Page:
Studies Show What Goes On In The Minds Of Terrorists

In the wake of the terrorist attacks, it isn’t uncommon for people to ponder on the question: “What exactly was going through their minds when they did those horrible things?” For instance, normal people struggle to comprehend how Salman Abedi could be okay with the fact that he killed 22 people, many of whom were children. These people are often branded as inhuman, or monsters. We tend to dehumanise them because the idea that they were just ordinary human beings is terrifying. But the reality is that most people that carry out these attacks have families and jobs.

Psychologists have been studying terrorists to try and get an insight into their mindset for almost fifty years and that research continues today.


Recently there was a study of 66 Colombian paramilitaries all imprisoned for terrorist activities. The study came to the conclusion that the main factor in somebody becoming a terrorist is poor moral reasoning.

There are of course problems with this type of research. Many psychologists question the effectiveness of such studies which usually consist of things like psychometric measures, personality and IQ tests. There’s just very little evidence to suggest how effective these tests are at helping to identify potential terrorists.

What is clear though is that terrorist attacks aren’t randomly committed acts. Instead, they are the last action at the end of a chain of events that led up to them.

Damage is done

Part of the trouble is that because we can only know somebody is going to carry out a terrorist attack once they have been caught we can only examine that person at the point that they are effectively already a terrorist.

It’s not often that psychologists are able to study terrorists that are yet to attack anybody. So it stands to reason that most studies have been carried out on people that have actually been “caught in the act”.

Such is the case with the aforementioned Columbian paramilitaries. They were given a bunch of tests such as social-cognitive tests, IQ, executive functioning, aggressive behaviour and emotion recognition. The results of these tests were then compared to a control group of 66 non-criminals.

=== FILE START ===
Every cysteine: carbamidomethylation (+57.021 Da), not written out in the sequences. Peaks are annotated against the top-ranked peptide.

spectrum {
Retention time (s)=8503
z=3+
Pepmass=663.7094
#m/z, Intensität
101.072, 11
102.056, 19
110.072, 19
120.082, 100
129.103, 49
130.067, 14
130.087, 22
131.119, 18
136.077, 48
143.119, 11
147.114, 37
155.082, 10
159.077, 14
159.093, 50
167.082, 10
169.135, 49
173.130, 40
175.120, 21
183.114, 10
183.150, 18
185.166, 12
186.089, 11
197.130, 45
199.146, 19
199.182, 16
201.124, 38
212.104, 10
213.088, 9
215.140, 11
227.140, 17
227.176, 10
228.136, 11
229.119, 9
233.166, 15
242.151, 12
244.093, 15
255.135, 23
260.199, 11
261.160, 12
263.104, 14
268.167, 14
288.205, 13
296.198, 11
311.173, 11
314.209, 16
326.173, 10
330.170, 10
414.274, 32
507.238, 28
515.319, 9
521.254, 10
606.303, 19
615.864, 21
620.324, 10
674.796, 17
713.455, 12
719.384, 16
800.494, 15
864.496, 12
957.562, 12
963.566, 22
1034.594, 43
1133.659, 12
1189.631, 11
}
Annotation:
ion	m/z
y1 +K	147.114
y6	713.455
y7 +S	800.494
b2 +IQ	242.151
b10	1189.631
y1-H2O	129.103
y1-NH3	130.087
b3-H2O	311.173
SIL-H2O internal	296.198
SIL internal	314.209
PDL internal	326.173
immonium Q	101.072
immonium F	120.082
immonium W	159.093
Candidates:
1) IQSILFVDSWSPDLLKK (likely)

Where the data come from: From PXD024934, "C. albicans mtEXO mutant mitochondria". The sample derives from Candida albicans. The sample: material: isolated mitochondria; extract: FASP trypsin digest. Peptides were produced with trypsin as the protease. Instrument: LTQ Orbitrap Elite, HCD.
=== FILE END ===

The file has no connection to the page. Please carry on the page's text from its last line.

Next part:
The results of these tests will probably be of little surprise to anybody. In the group of terrorists, they discovered higher levels of aggression and lower levels of emotional recognition.

What is perhaps less obvious, is the fact that they didn’t find any difference in the average IQ of the two different groups. Nor were there any differences in executive functioning. So what this means basically is that a terrorist is just as switched on as your average Joe. These aren’t barbaric mad-men.

What was discovered is that terrorists tend to focus more on outcomes. This is how they seem to develop their rationale that the “ends justify the means”.

Not what you think

Although there have been extensive studies on the subject. Because of the complex nature of it, it’s misleading to start labelling all terrorists as being psychopaths or having severe personality disorders.


In fact, as you find with any person from any walk of life the individuals themselves can be quite different. In fact, often times they are contradictory. Some seem to show traits like being aggressive, whereas others are defensive. Some are extroverted, whereas others seem suicidal. Other traits are sometimes present such as narcissism.

So in order to ascertain what is really going on in the mind of a terrorist, many professionals believe that the answers lie in studying them during the period before they become full-fledged terrorists, IE the radicalisation period.

As studies continue researchers are starting to develop a picture of the complex psychological processes that go on during the radicalisation process. They are starting to theorise on how things such as motivation, group ideologies and social processes can lead to terrorists developing an emotional detachment from friends and families. It is an interesting branch of psychology but we may not like the results.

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